Some guitars (notably Rickenbackers) come with dual truss rods that are more stable and not affected by seasonal climate changes, they are also more difficult to adjust and should be serviced by a professional. Though uncommon there are also left-handed truss rods that need to be rotated in the opposite direction of a normal truss rod.

Location and adjustment

The truss rod tension is usually controlled using an adjustment bolt (a hex nut or allen-key). Depending on the model of guitar, this bolt can be located:

* On older Fender-style electric guitars with bolt-on necks (and vintage re-issues) — on the heel of the neck. Adjustment of such truss rods can be done by a Phillips screwdriver and requires prior removal of the guitar's pickguard or neck.

* On newer Fender-style electric guitars — behind the nut, uncovered and can usually be adjusted by a 1/8" (3 mm) Allen wrench.

* On set-neck electrics — under a cover-plate behind the nut. Gibson & Epiphone guitars have their truss rod bolt covered with a signature bell-shaped plate. Most Gibson electrics have a 5/16” (8 mm) or a 1/4" (6 mm) hex adjustable truss rod nut that can be adjusted with a hex box spanner wrench.

* On acoustic guitars — inside the guitar body, accessible through the sound hole, or on the headstock. Martins use a 3/16" (5 mm) Allen wrench and Gibson uses the same as for the Gibson electrics above.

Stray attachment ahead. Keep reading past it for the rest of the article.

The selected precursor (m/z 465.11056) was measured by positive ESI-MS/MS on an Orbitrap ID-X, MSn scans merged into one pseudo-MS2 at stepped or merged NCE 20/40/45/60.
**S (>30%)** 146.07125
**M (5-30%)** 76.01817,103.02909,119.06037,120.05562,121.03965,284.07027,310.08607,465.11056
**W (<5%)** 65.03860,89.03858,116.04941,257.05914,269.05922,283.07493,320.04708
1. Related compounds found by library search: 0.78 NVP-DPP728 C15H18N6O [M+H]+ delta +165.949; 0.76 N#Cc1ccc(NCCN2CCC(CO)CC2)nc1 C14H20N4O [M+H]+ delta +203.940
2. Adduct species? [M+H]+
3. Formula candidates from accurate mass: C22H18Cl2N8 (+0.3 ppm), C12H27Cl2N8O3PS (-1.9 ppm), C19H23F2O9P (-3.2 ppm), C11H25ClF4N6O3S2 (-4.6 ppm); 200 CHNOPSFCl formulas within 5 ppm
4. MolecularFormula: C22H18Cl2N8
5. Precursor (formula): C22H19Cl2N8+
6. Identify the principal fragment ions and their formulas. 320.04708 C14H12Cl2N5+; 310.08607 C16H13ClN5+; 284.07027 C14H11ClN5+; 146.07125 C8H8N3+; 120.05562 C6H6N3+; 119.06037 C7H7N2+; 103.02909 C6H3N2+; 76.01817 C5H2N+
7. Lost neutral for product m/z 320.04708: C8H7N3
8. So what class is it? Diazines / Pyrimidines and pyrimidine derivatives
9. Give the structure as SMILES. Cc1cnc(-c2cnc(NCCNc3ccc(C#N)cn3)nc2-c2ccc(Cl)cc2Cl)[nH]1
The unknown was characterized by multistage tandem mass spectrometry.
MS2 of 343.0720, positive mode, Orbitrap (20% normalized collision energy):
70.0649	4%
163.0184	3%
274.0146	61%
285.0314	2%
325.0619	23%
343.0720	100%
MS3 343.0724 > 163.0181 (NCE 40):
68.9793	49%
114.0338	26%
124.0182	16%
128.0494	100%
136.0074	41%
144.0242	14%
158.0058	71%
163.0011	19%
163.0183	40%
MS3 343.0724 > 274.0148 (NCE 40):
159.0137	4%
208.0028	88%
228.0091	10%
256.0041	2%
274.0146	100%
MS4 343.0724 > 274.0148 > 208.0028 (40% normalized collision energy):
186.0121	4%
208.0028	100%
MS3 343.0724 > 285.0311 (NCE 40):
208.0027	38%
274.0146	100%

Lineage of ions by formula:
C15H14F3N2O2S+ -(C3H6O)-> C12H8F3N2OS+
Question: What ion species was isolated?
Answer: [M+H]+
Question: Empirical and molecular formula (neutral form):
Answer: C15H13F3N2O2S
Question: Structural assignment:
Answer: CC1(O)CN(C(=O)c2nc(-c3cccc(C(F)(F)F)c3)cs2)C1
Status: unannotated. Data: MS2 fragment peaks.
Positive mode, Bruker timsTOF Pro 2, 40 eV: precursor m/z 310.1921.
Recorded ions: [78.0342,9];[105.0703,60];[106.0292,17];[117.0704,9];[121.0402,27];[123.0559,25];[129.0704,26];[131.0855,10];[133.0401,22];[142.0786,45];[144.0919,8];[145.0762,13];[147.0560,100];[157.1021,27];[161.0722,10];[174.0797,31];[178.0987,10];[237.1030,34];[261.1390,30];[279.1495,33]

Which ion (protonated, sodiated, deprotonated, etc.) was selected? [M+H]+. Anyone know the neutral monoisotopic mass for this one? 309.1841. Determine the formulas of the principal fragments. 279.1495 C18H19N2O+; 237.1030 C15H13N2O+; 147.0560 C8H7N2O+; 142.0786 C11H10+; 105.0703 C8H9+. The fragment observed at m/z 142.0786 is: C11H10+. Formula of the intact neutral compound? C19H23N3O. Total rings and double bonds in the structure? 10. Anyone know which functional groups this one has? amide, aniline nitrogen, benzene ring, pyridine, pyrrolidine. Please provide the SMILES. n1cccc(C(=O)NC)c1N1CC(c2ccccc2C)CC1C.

* Counterclockwise adjustment will decrease the truss rod tension (correct an overbow) and clockwise adjustment will increase the truss rod tension (correct an underbow).

Installing a truss rod in a newly constructed guitar requires woodworking capabilities. Special tools are required including a router with a variety of bits and ability to work with metals. Completed truss rods can be purchased through suppliers or manufactured according to specifications given in literature. Be sure of your measurements when constructing a guitar as they all play into the guitars full scale and playability. Consult a professional luthier or literature before constructing your own guitar.

Dual-Action Truss Rod

A dual action truss rod can be adjusted for both upbow and backbow. The original design truss rod does not compensate for a lack of relief or backbow because in most cases guitars do not suffer from a lack of relief. It is important to note that dual action truss rods adjust the opposite way to a standard truss rod to compensate for too much neck relief.

See also

*List of guitar-related topics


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Look at other dictionaries:

  • Truss rod — Truss Truss, n. [OE. trusse, F. trousse, OF. also tourse; perhaps fr. L. tryrsus stalk, stem. Cf. {Thyrsus}, {Torso}, {Trousers}, {Trousseau}.] 1. A bundle; a package; as, a truss of grass. Fabyan. [1913 Webster] Bearing a truss of trifles at his …   The Collaborative International Dictionary of English